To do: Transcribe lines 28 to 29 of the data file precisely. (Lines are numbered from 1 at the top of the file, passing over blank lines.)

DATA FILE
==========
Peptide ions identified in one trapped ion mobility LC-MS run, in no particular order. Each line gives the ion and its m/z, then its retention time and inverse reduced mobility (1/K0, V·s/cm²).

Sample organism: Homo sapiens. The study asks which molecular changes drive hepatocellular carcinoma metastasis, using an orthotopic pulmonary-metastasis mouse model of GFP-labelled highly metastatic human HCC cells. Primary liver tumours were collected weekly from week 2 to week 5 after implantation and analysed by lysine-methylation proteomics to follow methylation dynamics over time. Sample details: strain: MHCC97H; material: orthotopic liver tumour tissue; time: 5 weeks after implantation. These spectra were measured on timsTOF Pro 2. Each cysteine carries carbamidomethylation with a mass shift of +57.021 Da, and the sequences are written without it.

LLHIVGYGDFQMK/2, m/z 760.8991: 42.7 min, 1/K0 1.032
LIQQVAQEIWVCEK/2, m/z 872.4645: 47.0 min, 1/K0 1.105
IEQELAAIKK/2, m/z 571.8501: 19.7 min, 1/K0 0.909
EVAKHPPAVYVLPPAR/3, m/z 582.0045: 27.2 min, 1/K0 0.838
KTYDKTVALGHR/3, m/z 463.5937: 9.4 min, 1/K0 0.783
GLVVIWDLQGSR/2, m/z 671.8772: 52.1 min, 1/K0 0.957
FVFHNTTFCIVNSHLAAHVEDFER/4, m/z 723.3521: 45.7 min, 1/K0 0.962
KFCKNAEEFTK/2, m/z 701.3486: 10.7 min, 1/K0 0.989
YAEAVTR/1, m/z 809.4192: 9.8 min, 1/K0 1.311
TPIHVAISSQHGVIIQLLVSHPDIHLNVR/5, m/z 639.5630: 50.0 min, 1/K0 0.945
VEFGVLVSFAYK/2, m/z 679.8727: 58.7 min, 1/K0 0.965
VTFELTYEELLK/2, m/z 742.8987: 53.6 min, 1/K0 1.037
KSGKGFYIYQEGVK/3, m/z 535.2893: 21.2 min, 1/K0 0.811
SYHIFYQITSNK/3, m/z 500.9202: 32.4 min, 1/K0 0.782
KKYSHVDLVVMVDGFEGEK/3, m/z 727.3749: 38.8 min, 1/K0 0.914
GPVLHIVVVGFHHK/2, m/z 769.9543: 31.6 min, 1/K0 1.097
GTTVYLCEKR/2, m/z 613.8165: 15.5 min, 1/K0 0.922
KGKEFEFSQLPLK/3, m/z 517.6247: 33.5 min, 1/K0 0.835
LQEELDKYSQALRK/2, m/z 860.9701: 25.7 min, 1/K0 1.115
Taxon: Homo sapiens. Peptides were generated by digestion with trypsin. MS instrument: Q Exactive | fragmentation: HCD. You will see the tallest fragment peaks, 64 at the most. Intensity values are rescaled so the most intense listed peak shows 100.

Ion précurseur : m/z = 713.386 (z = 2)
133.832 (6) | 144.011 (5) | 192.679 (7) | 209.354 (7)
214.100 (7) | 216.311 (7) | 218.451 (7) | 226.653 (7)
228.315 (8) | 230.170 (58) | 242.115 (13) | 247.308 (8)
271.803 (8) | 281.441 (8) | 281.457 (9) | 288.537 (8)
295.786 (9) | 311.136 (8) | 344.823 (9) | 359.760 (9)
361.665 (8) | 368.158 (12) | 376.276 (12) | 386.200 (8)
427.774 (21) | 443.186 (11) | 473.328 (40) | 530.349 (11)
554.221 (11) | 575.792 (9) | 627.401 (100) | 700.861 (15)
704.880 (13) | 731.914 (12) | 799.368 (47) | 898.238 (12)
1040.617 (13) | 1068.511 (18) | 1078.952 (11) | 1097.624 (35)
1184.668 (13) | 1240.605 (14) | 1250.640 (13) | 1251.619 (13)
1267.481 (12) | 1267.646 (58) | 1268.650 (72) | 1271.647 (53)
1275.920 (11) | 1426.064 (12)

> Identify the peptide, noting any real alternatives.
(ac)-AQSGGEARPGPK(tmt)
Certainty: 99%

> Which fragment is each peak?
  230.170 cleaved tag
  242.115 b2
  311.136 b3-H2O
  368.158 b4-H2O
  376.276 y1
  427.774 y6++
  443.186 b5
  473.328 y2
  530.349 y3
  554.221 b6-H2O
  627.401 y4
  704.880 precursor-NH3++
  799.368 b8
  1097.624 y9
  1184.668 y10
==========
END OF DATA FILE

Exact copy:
295.786 (9) | 311.136 (8) | 344.823 (9) | 359.760 (9)
361.665 (8) | 368.158 (12) | 376.276 (12) | 386.200 (8)